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Opinion
The Shouting Match

The Shouting Match

Published July 8, 2011

As many are aware, over a year has passed since a flotilla bound for Gaza with humanitarian aid was intercepted by Israeli commandos, the result being nine dead and 30 injured. In commemoration – and to get badly needed aid into Gaza – a second flotilla was recently organised, but thus far Israel has been more on top of their game in terms of blocking people from entering the region. Among their tactics is threatening and intimidating journalists.
Reading the Guardian story rang very familiar to me. You see, any time the Grapevine runs a story about Israel and/or Palestine, it seems to bring out a strong reaction in a very tiny but very vocal portion of our readership. This latest story, wherein we reported that the Foreign Minister has expressed his support for Palestine, has led to me, our paper, and the country as a whole being called anti-Semitic, as well as slurs made that the Palestinian people are violent and uncivilised, both in the comments section under the story and on our Facebook page.
Yesterday, I received a phone call from a private number, from a man claiming to be from Denmark, who wanted to know why I thought anti-Semitism didn’t exist in Iceland. I, of course, never said this and never would – it’s something I’ve experienced firsthand, albeit very rarely. As he made clear that he had no intention of having a conversation but simply wanted to hurl accusations at me, there was a brief bout of shouting before I hung up the phone. The caller then contacted the Grapevine offices to inform them of my rudeness.
I can personally attest that we have only had to delete comments left under stories we’ve run on Israel. The only time we’ve been forced to ban someone from being able to comment on our site was because of their behaviour with regards to stories we did on Israel. The only time I’ve had profanity-laden Facebook messages sent to me or, now, have had my personal number called so that accusations and strawmen could be tossed my way, it’s been over news we’ve run about Israel. On no occasion have we ever run an opinion piece or editorial that takes a stand on the Israel/Palestine question, either.
The Israeli/Palestinian conflict is a complex issue, and so of course tensions are going to run high when reporting is done on it. We would love to get letters or articles from people who disagree with our reportage on Israel. Unfortunately, the people who resort to name-calling, baseless accusations and tactics of intimidation don’t write letters or articles. They don’t care that they would reach far more readers, and be taken more seriously, than they would simply dropping comments under an online article or on Facebook. Because they’re not interested in discussion; they just want to shut people up.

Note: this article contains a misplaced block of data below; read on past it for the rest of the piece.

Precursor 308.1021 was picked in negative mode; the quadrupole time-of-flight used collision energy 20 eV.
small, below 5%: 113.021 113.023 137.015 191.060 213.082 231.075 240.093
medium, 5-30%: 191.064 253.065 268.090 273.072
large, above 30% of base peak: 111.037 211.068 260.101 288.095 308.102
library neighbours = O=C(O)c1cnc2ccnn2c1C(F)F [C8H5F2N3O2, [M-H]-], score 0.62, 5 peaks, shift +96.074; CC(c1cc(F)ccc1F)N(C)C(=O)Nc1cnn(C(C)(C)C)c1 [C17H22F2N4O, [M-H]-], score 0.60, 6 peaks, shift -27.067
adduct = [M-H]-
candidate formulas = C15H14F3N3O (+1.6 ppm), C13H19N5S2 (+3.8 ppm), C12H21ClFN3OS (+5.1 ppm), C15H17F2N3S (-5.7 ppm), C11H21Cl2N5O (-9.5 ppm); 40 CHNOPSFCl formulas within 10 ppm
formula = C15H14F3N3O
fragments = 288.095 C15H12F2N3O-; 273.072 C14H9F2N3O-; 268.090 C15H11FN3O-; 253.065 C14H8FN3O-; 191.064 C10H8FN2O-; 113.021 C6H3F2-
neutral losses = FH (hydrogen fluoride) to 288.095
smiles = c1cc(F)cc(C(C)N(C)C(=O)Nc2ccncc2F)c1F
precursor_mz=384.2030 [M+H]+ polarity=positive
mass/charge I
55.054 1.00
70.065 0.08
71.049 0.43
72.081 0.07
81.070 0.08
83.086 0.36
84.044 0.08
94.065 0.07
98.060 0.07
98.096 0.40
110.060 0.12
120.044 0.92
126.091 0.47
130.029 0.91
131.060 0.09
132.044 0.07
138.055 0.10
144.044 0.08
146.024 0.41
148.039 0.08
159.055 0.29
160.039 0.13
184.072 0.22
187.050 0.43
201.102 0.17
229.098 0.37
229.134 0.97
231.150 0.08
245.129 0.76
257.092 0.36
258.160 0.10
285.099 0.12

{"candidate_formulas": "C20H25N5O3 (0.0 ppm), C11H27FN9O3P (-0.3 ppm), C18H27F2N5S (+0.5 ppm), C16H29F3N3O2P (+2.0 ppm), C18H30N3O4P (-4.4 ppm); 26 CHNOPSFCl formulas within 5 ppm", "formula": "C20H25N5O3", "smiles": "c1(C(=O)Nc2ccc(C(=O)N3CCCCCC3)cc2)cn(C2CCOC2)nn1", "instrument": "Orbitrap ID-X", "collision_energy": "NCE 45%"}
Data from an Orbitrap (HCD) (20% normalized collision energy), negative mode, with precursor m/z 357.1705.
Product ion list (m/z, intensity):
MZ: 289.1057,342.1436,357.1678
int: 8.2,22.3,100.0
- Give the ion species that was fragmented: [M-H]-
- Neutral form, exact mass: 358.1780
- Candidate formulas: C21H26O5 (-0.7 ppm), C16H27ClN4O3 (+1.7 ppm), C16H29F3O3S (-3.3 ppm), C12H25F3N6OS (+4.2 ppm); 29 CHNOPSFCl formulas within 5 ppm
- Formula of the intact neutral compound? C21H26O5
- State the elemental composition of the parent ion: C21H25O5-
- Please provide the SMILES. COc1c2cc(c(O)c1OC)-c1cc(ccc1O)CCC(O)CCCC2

I’m not big on conspiracy theories, as I don’t like to believe in things I have no evidence to support, so I’m going to go ahead and assume that these individuals are acting on their own behest when they behave this way. I don’t believe that being called an anti-Semite for criticising the policies of the Israeli government warrants a response. The reason why I’m writing this piece is that I want our readers to be aware of the fact that this is a form of intimidation that we face any and every time we run news on Israel.
I want you all to be aware of this. We ask that you make a note of this, and if you see this sort of behaviour on our site or on our Facebook, drop us a line and we’ll take care of it. We believe these tactics go against the spirit of freedom of the press, and that it is unfair to our readers as well, who often face the same insults and false accusations when they step in to voice their own opinion.
In other words, open and honest discourse is welcome; slurs and intimidation are not, nor will they be tolerated.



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So What’s This Faroese Ship I Keep Hearing About?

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Like young people the world over, Icelandic youths like to humiliate younger kids for fun. This behaviour takes many forms, but the one that has been in the news lately is secondary school hazing. In Iceland, primary school ends at sixteen and almost everyone starts secondary school the following autumn, although a secondary education is not compulsory. Traditionally, new students are hazed by students in the fourth and final year, with each school having their own set of rituals. Yes, if humiliation and endangerment is a tradition, then it’s okay. These hazing rituals are generally harmless. New students are made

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